ABSTRACT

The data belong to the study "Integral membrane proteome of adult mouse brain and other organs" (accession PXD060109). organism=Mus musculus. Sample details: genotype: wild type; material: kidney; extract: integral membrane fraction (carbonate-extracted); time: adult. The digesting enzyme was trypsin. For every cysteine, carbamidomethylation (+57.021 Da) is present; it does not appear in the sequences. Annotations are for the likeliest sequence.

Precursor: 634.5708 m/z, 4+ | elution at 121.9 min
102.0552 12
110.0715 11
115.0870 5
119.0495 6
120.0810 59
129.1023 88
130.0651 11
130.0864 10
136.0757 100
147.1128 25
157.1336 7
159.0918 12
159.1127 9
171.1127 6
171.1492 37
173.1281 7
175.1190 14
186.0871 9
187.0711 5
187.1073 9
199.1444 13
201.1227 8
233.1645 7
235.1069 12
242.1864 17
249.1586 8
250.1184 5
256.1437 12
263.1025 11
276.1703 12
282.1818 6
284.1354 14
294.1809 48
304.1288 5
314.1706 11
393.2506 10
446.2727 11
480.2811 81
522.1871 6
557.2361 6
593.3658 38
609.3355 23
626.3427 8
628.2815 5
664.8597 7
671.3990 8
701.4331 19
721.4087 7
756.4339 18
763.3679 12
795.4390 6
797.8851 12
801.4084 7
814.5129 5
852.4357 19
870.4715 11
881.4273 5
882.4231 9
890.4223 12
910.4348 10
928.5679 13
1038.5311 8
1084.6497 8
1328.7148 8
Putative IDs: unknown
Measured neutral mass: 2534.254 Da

The author considers Gerhard Richter's work on nanotechnology, highlighting how these pieces continue the artist's ontology on photographic blur and, as such, raise questions about truth and reality with respect to the mass media's visual presentation of nanotechnology. The four works discussed include: Erster Blick (2000) and Graphit (2005), the mural Strontium (2004) and the suite of sheets numbered 737 to 754 in the continuous image installation Atlas. Examining these works, the author notes Richter's general skepticism about the benefits of technology, shown through his allusions to war and terrorism, and contrasts Richter's artworks with utopian visions of nanoscience in the mass media.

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